THE TRADITIONAL JAPANESE PRACTICE known in English as the "tea ceremony" or "way of tea" was referred to in early writings simply as chanoyu, or "tea in hot water." It evolved gradually out of a variety of tea-drinking practices, in part under the influence of Buddhist modes of thought and perception, and it reached the pinnacle of its development during the sixteenth century among the warrior elite and the affluent merchants who served them. Chanoyu has continued to be transmitted down to the present by the descendants of the early masters, adapting to immense changes in social conditions while at the same time preserving much of the manner, die ideals, and even the material culture of utensils, tea rooms, and gardens from earlier periods. Although a sizeable body of documents and writings on chanoyu has been preserved and transmitted over the centuries, practitioners have always preferred concrete instruction regarding the details of performance and knowledge of the manner and utensils of past masters to theoretical speculation about the significance of their art, Nevertheless, I will take up here aspects of Buddhist tradition that the early practitioners of chanoyu adopted as resources for understanding and developing their practices and for formulating the values and ideals that they sought to manifest.
Today in Japan and elsewhere, chanoyu is most often experienced in the form of demonstrations, large-scale tea events in which tea is whisked and served to numbers of participants, and weekly group learning sessions where various segments of a tea gathering (chaji) are taught and practiced, In considering the Buddhist influences that contributed to the formation of chanoyu and the awareness of Buddhist principles embodied m tea practices, it may be helpful to keep in mind that the standard activity in chanoyu in its classical form is the tea gathering. A host and several guests come together in a small, carefully prepared tea room to share in a meticulously orchestrated sequence of events - laying of fresh charcoal in the brazier or hearth, a meal served in set stages, two services of powdered tea whisked in tea bowls (fig. 2.2). Ideally the gathering lasts about four hours. In their rusticity and austerity, the architectural features of the tea room and title small garden path of carefully laid stepping stones leading to its entrance typically suggest a rough dwelling secluded in the mountains. Within the muted light of the room, the guests enjoy together the faint trace of purifying incense, the of water boiling in the iron kettle, the hanging scroll inscribed, perhaps, by a Zen master, and of course the great variety of utensils—ceramics, lacquerware, brocades, bamboo, metalwork, ivory, and so on.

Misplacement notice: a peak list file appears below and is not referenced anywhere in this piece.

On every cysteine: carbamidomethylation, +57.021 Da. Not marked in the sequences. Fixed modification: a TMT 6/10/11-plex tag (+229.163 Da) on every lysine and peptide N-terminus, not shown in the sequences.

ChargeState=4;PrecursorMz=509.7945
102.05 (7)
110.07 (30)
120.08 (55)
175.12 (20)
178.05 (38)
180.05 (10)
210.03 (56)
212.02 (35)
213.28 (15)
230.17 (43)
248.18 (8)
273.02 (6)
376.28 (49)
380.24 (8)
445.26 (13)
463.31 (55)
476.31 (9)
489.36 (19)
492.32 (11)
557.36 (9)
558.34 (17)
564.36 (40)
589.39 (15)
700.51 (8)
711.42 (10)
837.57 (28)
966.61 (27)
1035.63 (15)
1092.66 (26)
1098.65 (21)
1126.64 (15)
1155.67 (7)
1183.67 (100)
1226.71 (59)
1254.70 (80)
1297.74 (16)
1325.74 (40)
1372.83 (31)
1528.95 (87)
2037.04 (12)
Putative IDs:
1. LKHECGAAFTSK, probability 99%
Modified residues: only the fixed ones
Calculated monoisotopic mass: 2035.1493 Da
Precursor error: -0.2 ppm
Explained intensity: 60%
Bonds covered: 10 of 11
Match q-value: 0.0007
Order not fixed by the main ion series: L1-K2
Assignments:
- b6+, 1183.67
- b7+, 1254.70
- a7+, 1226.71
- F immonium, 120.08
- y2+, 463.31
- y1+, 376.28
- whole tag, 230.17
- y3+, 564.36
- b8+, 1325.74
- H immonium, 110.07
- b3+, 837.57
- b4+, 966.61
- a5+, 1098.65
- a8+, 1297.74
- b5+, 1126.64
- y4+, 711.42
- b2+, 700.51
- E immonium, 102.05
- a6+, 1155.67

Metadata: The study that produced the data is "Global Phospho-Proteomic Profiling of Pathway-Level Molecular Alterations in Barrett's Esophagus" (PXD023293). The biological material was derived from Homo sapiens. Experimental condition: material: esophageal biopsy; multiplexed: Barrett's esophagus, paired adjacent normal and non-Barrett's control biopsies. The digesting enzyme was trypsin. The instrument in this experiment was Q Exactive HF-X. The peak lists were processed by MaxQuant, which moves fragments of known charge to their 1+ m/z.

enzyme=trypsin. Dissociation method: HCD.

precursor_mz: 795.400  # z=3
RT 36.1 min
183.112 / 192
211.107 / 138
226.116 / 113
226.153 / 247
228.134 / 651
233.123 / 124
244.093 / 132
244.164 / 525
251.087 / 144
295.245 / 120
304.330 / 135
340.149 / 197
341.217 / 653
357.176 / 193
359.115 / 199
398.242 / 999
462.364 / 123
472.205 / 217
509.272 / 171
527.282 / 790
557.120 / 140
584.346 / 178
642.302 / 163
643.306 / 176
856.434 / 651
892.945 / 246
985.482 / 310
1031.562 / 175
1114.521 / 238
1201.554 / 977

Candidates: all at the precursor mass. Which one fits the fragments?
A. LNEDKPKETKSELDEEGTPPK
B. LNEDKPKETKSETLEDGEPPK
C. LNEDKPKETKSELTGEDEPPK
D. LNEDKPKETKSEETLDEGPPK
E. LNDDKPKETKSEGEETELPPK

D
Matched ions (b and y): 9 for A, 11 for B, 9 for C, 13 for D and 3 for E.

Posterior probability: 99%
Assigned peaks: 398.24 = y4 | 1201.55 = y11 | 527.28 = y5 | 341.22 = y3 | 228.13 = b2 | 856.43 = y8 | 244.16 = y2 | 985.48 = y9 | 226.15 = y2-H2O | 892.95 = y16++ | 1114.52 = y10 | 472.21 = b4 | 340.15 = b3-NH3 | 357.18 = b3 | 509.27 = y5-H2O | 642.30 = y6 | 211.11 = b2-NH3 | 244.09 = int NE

The actions performed in chanovu are those most common and basic to everyday human life: serving and partaking of a meal in the company of others. But in the intimacy of the tea room, heightened attention is paid to every facet of the gathering, from the formal greetings exchanged between host and guests to the ash of the hearth, carefully laid and smoothed for each gathering but perhaps decades old, having been dyed with tea, cleaned, sifted, and reused many times. The participants are aware of every detail and engage all their senses, apprehending every movement in the dose space of the room. Further, they share in the formal, overall rhythm of the gatherings, widely familiar in traditional Japanese arts: Jo (slow prelude), ha (development), and kyu (brisk conclusion). The custom of whisking and drinking powdered tea was introduced into Japan in the late twelfth century by Zen Buddhism.
Pure Land Buddhism: The Attained
Simplicity of the Thatched-Roof Hut
Buddhism was formally introduced into Japan in the sixth century in the form of statues and scriptures presented to the Japanese court by a Korean king. In the ensuing centuries, it became established as the official religion of Japan by the central government but was largely confined to the ruling classes. Hie state constructed temples in the various provinces and oversaw the training of monks and nuns, but the central activity of the clergy was the conducting of rituals such as chanting sutras for the protection of the country and offering prayers for the repose of members of the aristocratic clans in the next life. Contact between the clergy and the ordinary people was carefully restricted out of fear that preaching to the masses might foment social unrest. State authorization was necessary for any who would seek ordination and pursue monastic training.
Among the monks, however, there gradually emerged individuals who desired to pursue their religious disciplines apart from the ceremonial activities in the state- or clan-sponsored temples. For such monks, permission was sometimes granted for extended retreats to practice austerities in remote locations, but there were others who abandoned their positions in the monasteries and struck out on their own to perform religious practices in the mountains. Since ancient times, mountains had been viewed as sacred, the abode of deities and the spirits of the ancestors. While villages, fields, and urban life developed in the valleys and plains, the hills and mountains that rise in the background everywhere in the Japanese landscape were largely uninhabited. They were the sites of village shrines and the places where corpses were laid and the spirits gathered, As holy sites, the mountains were considered appropriate, as they continue to be today, for various kinds of religious praxis and the acquisition of spiritual power. There began to appear, therefore, men who departed from the official temple complexes in a kind of second renunciation, this time of the regulated ordained life, in order to go into the mountains. There they lived in caves or built simple huts and led austere lives devoted to solitary study and practice.